The third act is the muddiest, but it has some wonderful moments, such as when three actors — Kelly, Buchanan, and Carpenter — appear as the same character in the same costume at the same time because Buchanan and Carpenter thinks Selsden is drunk, AWOL, and about to miss cue. It’s fun to see the three actors speak in unison as they go ahead, Vicki-like, and do their lines as if nothing is unusual or amiss.
As “Nothing On,” the farce being rehearsed and performed, goes on, Carroll for all Lejeune’s confusion, Baker, Kelly, and Greene are particularly good in their roles, showing Lloyd’s company has some talent going for it no matter how badly things go awry.
One of the stars of Curio’s production is Paul Kuhn’s set which meets all of the requirements for multiple doors and works as the country house for “Nothing On,” complete with a comfy sofa, a moveable television, frosted diamond-shaped windows, and surfaces on which can place forgotten plates of sardines and for the backstage fracases that lead to “Noises Off.” The backstage set is a lesson on how entrances are marked, props are laid, and actors waiting to go one contribute to sound production and other necessary business to keep the onstage show running smoothly.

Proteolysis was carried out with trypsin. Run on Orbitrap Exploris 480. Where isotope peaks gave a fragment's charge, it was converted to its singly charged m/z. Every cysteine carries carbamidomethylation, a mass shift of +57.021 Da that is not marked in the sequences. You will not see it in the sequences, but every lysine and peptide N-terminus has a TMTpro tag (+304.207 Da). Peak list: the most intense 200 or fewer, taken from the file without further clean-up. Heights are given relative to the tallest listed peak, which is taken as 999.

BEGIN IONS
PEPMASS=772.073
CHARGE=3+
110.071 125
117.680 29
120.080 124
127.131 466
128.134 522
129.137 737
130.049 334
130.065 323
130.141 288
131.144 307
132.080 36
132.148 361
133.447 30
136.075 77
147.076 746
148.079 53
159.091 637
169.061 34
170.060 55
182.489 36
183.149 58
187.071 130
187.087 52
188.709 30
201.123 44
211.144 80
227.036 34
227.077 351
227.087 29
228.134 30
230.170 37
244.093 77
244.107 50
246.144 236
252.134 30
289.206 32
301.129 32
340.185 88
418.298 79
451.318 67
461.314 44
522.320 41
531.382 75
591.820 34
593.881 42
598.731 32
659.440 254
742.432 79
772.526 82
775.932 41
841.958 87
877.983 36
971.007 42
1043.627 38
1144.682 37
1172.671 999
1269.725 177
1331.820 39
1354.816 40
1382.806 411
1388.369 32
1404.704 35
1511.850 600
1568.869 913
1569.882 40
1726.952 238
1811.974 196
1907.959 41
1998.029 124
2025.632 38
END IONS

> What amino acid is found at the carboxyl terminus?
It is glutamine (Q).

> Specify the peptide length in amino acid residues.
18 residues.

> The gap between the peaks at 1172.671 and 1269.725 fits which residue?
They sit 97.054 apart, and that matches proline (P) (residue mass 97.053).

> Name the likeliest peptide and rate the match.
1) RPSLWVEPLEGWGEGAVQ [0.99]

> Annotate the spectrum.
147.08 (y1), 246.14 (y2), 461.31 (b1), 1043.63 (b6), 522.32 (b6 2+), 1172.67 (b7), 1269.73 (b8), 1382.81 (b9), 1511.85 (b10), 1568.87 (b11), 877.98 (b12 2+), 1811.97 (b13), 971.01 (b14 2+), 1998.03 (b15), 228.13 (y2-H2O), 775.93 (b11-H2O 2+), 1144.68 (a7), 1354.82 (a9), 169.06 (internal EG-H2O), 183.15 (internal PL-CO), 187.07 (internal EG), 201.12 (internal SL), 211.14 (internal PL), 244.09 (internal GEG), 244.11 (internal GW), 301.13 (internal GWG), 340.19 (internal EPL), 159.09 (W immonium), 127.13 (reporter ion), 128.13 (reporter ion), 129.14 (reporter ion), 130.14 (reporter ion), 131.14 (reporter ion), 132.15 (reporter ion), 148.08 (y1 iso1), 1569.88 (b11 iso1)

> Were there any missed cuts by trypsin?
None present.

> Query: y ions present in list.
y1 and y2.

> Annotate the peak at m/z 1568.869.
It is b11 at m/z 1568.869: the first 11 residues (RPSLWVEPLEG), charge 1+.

The most remarkable thing, given the Curio’s physical space is how Kuhn built a revolve, one he and others have to push manually (while grunting audibly) that serves “Noises Off’s” dual locales perfectly.
Aetna Gallagher’s costumes are geared mostly to the clothing characters will wear in “Nothing On,” and she has a good eye for choosing. Buchanan’s Lloyd looks natty and modern in a jacket and turtleneck combination. Carpenter’s Tim’s own garb is as astute as the various costumes he dons when he thinks he might have to take stage as an understudy. Tim Marin’s lighting directs you to the various places you need to look if you want to call that is happening.
“Noises Off” runs through Saturday, May 30, at Curio Theater, 4740 Baltimore Avenue (48th and Baltimore), in Philadelphia. Showtimes are 8 p.m. Thursday through Saturday. Tickets are $25 with discounts available for seniors and theater industry members. They can be obtained by calling 215-525-1350 or by visiting www.curiotheatre.org.